Secrets of Storing Wet Oil Paintings

A recent post by Marianne Post (who is primarily a pastel painter) asked “where do oil painters store wet paintings?” This is a serious question because oil paintings can take anywhere from 24 hours to a few weeks to dry to the touch, depending on what medium the artist uses.  (This is where acrylic painters and watercolorists laugh. They, of course, don’t have this problem.) 

A trick I learned a couple of years ago from another student in an art class is this: an inexpensive dish drying rack. It works perfectly as a painting drying rack, at least for smallish paintings on panels of boards. Here’s one that I use:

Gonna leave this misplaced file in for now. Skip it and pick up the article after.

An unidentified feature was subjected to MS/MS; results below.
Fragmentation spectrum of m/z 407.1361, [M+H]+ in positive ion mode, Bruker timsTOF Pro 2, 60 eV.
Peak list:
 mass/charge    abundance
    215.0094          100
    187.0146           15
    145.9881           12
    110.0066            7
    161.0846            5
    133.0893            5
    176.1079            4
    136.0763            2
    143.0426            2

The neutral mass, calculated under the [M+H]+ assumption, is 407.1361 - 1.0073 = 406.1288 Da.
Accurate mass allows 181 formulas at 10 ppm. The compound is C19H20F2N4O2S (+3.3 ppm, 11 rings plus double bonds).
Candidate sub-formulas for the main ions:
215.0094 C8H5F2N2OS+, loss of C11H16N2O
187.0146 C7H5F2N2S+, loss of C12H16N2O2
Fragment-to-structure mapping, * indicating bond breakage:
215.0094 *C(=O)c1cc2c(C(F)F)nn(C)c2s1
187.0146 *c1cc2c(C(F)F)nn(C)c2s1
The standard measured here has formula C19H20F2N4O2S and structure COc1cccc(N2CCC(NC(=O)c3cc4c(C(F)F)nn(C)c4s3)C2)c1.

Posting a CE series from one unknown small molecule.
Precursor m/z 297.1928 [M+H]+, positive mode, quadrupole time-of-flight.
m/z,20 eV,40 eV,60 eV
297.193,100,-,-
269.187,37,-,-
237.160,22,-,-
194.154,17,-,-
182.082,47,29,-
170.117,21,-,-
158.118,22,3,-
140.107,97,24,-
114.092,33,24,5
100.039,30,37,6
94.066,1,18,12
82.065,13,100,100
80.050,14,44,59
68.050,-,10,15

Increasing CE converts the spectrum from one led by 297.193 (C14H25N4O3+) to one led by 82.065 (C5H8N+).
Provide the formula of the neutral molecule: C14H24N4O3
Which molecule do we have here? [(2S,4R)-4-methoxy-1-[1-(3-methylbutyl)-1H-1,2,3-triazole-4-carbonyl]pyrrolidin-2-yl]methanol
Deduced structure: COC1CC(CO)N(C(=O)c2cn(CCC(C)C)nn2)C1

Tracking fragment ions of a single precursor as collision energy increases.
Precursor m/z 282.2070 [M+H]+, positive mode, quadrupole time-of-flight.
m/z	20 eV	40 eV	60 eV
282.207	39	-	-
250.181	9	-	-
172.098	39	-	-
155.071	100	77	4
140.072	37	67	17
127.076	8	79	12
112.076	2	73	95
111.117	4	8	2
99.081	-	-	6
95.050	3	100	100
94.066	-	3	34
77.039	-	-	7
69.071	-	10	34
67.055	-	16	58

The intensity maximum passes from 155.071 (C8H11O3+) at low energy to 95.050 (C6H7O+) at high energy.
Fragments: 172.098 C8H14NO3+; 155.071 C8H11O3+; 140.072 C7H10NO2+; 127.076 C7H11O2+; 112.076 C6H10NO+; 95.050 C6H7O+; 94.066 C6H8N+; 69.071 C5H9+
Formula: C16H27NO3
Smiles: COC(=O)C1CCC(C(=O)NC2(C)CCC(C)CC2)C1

Paint drying rack by Stephanie Benedict
You can fit several small boards–up to about 12 inches–in a dish drying rack to dry, depending on the size of the rack.

I have another, slightly larger one, too, that I use for boards up to about 12 in by 16 in.

Small stretched canvases can fit sideways, if you don’t have too many boards in the rack. For larger canvases or panels, about the only solution I’ve found is a shelf. Lots of oil painters have narrow shelves molding on their walls just for this purpose.

What do you use for storing wet oil paintings?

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3 thoughts on “Secrets of Storing Wet Oil Paintings

  1. Stephanie, I thought the suggestion you passed along to me was ingenious. I will be curious to see what others come up with, but this idea is hard to beat. Thanks, again!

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